2.2 One-answer Questions
In these questions, questions on a topic are asked without using a question card or other reference materials. Students respond with their own positions and opinions (Figure 3). The examiner asks additional questions about the student reasons based on the student’s answers.
We describe the grading technology for the two forms - describing the image ...
We describe the grading technology for the two forms - describing the image depicted on a question card, and one-answer questions.
3.1 Grading for Describing the Image Depicted on a Question Card
As shown in Figure 4, grading for describing the image depicted on a question card consists of three steps: (1) estimation of the character/situation from the student’s answer, (2) selection of a model answer from the set of model answers for character/situation, and (3) student’s grading and correction using English composition correction technology.
At first, in step (1), the student’s answer entered is compared to the model answers prepared in advance, which describe the situation of each of the characters depicted in the image on the question card and estimates to which character or situation in the image the student’s answer correspond.
In the next step (2), the model answer that is most similar to the student’s answer is selected from the set of model answers corresponding to the estimated character/situation, and a Japanese sentence of the model answer paired with the selected model answer is output.
Then, through step (3), the Japanese sentence corresponding to the selected model answer is translated into English using the English writing correction technology  and compared with the student’s answer to grade and correct the student’s answer in terms of meaning.
These three steps make it possible to estimate which character or situation in the image the student’s answer is describing, while also providing semantic correction of the student’s answer.
1) Estimation of Characters and Situations from Student’s Answers
To estimate the character/situation in the image on a question card that is similar to the student’s answer, a set of model answers is prepared in advance, consisting of multiple pairs of English and Japanese sentences that describe the situation of each character depicted in the image. This set of model answers is structured, with the first level containing information about which character or situation in the image is represented, and the second level containing the various model answers that represent each character or situation (Figure 5 left).
Figure 5 Structure of the model answer set and the flow of estimation steps of characters and situations from answers
We describe an example of the operation of the estimation step of the character/situation model answer set. The student’s answer - “A man wearing a suit.” is input and split into word units. Next, the words in the answer sentence are converted to word vectors using Word2Vec*1 . The word vectors are then added together to create a sentence vector . Similarly, each model answer sentence in the model answer set of the character/situation depicted in the image on the question card is converted in advance into a sentence vector, the cosine similarity*2 between the sentence vector of the student’s answer and the sentence vector of each sentence in the respective model answer set is calculated, and the most similar model answer set is selected from the average similarity between the student’s answer and the model answer set.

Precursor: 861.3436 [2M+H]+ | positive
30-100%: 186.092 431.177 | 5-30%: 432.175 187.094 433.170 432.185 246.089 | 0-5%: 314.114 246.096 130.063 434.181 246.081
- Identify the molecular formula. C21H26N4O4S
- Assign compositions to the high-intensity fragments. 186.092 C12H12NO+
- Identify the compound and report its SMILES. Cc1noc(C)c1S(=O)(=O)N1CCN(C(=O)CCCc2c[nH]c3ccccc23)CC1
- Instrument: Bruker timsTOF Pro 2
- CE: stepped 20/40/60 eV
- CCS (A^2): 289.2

2) Model Answer Selection from the Set of Model Answers for Characters and Situations
The sentence vector of the student’s answer with the sentence vectors of the model answers in the set of model answers selected in (1) are compared, and the model answer most similar to the student’s answer is selected. In Fig. 5, “A man is wearing a jacket,” which is most similar to “A man wearing a suit,” is selected. At this time, for the grading and correction of the student’s answer utilizing the English composition correction technology in the next section, the Japanese sentence of the selected model answer, “Dansei ga jaketto wo kiteiru.” is used.
3) Answer Grading and Correction using English Composition Correction Technology
Next, the English composition correction technology is used to grade and correct the students’ answer based on the Japanese sentence corresponding to the model answer selected in (2). This technology can grade English sentences based on a Japanese-English translation model, and in the process of generating English sentences from model Japanese sentences, it can generate sentences that are similar to the wording of the student’s answers. This makes it possible to grade and correct student’s answers that are similar in meaning to the model answers but worded differently, which is difficult to do simply by comparing student’s answers to the model answers written in English.